These days, every penny counts, especially when you’re looking for design tools that can help with projects that are outside of your professional engineering role or are perhaps part of a startup endeavor where budgets are extremely tight. CAD Schroer Group, a global engineering solutions provider, just added a new service to accompany its free personal 2D/3D CAD software that gets around restrictions that had previously prevented commercial use.
The new eSERVICES platform for MEDUSA4 Personal 2D/3D CAD software is a new online service which automatically converts drawings into PDF or DXF files, removing restrictive watermarks and granting license for commercial use. The service was put together at the request of users, company officials said, who were looking for a reasonably-priced way to leverage the free tool for moderate commercial use. Users can pay a small fee each time they want to use a drawing for commercial use, which still keeps the software priced in reach of users like students or engineering startups. Officials say they’re planning other services that will address this emerging need amongst the community of MEDUSA4 Personal users.
Samsung's Galaxy line of smartphones used to fare quite well in the repairability department, but last year's flagship S5 model took a tumble, scoring a meh-inducing 5/10. Will the newly redesigned S6 lead us back into star-studded territory, or will we sink further into the depths of a repairability black hole?
In 2003, the world contained just over 500 million Internet-connected devices. By 2010, this figure had risen to 12.5 billion connected objects, almost six devices per individual with access to the Internet. Now, as we move into 2015, the number of connected 'things' is expected to reach 25 billion, ultimately edging toward 50 billion by the end of the decade.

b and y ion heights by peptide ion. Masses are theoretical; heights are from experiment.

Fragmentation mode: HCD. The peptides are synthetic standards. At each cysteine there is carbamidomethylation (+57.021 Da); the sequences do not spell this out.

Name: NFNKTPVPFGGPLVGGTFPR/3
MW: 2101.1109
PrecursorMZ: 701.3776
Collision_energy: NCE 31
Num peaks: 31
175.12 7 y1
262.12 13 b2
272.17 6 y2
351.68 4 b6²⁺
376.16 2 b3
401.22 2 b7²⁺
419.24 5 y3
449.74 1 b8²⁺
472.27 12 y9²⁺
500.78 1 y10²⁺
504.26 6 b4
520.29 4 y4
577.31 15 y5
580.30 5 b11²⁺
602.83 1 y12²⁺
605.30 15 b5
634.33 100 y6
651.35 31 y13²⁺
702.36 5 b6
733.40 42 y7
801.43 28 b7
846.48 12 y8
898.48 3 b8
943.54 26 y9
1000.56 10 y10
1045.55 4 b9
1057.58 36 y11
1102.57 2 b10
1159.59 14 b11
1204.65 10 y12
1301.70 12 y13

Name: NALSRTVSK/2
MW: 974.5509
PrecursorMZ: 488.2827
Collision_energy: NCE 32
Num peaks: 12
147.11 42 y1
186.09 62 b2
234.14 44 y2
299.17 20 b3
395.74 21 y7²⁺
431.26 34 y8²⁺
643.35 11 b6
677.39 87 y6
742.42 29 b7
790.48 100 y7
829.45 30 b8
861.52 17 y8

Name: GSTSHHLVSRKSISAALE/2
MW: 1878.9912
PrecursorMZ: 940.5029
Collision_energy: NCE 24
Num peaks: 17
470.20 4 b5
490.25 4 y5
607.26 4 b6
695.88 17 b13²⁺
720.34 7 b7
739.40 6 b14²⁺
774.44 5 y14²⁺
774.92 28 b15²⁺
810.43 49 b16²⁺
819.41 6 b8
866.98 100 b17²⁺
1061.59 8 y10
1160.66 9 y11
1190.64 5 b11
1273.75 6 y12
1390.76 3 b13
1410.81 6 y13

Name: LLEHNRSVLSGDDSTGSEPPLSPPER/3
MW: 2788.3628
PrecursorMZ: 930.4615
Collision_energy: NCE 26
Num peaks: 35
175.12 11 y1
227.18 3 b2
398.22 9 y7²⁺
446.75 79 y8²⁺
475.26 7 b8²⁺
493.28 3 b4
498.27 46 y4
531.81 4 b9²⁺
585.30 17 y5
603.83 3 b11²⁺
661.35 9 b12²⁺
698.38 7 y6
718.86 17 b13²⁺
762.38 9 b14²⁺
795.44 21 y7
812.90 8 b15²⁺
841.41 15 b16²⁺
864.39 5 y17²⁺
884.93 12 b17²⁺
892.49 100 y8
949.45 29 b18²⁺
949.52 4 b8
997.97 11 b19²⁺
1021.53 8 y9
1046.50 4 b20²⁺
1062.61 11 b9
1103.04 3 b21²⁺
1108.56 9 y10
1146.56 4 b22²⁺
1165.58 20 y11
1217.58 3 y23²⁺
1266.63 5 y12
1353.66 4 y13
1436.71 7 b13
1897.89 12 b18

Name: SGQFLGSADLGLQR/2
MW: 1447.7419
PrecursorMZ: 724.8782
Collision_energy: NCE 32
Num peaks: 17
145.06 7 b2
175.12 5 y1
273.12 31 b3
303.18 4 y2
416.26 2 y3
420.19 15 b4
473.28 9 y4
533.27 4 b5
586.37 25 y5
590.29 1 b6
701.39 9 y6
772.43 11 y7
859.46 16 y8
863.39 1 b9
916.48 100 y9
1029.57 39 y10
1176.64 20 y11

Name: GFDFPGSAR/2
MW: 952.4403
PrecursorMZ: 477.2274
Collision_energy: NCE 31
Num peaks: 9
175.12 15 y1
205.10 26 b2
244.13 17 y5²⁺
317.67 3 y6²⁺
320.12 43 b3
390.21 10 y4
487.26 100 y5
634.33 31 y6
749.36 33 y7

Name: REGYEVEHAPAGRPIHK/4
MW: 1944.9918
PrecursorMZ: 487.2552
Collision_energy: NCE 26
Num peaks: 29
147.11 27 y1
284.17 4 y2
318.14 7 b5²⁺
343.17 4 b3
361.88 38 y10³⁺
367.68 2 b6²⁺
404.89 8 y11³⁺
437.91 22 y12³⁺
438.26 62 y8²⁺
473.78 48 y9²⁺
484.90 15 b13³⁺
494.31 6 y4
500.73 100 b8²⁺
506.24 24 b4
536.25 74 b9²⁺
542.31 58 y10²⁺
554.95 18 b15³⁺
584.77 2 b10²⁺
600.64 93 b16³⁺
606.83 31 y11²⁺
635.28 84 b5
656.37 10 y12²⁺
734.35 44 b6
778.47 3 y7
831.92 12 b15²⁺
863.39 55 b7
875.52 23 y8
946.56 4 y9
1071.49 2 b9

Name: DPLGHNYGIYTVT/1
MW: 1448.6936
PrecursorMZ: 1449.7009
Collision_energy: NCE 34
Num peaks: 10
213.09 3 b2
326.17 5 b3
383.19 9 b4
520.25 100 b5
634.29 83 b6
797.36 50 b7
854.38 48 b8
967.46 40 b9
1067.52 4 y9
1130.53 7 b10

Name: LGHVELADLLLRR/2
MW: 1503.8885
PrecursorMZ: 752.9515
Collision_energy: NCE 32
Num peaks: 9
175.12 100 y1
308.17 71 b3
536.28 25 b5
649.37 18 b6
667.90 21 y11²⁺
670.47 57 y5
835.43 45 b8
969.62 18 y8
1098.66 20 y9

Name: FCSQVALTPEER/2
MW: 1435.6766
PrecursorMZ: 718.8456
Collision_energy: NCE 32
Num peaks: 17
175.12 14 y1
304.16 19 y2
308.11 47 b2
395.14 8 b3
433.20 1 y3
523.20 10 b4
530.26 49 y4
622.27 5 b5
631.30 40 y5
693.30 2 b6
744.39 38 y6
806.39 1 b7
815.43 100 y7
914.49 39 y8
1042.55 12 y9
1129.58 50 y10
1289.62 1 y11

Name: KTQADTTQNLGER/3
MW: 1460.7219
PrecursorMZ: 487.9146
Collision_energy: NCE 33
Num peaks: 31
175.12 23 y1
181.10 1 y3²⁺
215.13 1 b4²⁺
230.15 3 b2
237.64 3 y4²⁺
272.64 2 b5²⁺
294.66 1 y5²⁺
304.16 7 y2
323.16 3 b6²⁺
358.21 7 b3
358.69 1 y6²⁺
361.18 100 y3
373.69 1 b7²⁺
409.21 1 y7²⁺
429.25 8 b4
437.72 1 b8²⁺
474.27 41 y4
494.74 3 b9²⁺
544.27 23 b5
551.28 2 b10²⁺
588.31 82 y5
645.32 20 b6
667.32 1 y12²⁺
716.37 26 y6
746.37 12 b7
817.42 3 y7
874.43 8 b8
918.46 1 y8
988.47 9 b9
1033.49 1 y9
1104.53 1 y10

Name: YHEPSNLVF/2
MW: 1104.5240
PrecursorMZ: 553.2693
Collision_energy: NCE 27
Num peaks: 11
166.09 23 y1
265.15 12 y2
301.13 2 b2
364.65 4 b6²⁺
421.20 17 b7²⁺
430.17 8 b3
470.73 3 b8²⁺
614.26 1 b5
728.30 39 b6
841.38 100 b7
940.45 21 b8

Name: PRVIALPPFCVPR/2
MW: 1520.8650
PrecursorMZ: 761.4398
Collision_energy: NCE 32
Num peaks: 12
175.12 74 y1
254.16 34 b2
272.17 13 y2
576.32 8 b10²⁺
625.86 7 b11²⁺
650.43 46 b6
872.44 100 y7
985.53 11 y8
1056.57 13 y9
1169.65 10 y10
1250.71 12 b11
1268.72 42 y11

NASA engineer Brian Trease studied abroad in Japan as a high school student and used to fold fast-food wrappers into cranes using origami techniques he learned in library books. Inspired by this, he began to imagine that origami could be applied to building spacecraft components, particularly solar panels that could one day send solar power from space to be used on earth.
Biomedical engineering is one of the fastest growing engineering fields; from medical devices and pharmaceuticals to more cutting-edge areas like tissue, genetic, and neural engineering, US biomedical engineers (BMEs) boast salaries nearly double the annual mean wage and have faster than average job growth.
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